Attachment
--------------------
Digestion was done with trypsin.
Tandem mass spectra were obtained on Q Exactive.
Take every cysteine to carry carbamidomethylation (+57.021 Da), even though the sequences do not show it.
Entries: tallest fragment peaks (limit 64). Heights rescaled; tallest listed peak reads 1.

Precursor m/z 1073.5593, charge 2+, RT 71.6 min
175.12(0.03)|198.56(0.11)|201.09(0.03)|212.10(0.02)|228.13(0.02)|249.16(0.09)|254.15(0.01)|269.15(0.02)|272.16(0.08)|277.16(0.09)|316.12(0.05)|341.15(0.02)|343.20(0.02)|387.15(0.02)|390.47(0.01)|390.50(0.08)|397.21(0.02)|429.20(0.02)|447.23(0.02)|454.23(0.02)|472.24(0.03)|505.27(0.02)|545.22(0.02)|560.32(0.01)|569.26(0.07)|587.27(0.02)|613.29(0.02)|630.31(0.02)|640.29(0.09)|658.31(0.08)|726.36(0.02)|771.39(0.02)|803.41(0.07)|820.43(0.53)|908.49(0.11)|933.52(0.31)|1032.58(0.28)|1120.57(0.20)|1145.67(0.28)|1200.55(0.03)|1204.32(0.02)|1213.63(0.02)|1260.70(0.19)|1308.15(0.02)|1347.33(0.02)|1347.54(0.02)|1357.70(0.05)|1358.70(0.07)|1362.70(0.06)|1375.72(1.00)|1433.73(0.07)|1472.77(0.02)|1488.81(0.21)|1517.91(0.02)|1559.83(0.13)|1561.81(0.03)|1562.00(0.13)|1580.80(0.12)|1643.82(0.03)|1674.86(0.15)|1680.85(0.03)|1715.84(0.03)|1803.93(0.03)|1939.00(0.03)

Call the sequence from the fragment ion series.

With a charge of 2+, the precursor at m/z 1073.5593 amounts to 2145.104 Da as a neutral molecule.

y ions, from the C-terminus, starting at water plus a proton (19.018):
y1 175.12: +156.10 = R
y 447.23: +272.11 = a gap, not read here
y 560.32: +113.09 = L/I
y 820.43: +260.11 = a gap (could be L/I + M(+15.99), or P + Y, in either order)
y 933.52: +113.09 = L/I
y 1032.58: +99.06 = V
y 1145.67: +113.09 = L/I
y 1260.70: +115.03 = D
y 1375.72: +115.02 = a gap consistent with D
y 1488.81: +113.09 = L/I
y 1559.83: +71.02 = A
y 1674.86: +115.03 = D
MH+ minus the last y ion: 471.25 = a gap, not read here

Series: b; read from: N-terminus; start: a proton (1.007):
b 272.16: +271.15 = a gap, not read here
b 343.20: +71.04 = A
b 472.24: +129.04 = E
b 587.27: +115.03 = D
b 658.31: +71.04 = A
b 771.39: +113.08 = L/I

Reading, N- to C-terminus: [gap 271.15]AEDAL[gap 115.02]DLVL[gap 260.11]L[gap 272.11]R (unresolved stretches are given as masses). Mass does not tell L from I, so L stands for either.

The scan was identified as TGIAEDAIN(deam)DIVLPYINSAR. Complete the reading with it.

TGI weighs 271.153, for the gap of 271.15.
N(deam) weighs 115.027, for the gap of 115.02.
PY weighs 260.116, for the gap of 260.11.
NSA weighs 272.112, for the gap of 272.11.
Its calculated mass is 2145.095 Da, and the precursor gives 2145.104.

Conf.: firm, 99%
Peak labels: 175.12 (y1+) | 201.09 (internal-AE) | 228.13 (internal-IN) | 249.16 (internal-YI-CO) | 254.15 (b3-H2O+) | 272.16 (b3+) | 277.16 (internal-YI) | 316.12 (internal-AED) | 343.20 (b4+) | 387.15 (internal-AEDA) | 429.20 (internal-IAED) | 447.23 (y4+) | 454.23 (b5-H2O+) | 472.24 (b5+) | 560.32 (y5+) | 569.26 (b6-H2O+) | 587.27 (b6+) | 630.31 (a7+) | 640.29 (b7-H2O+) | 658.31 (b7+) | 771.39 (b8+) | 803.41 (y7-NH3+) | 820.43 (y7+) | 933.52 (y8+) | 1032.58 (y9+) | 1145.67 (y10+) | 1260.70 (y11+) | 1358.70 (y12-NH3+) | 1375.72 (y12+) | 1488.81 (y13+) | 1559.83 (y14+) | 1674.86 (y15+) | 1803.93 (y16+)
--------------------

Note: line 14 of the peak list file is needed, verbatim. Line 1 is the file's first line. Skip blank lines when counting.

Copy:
y 933.52: +113.09 = L/I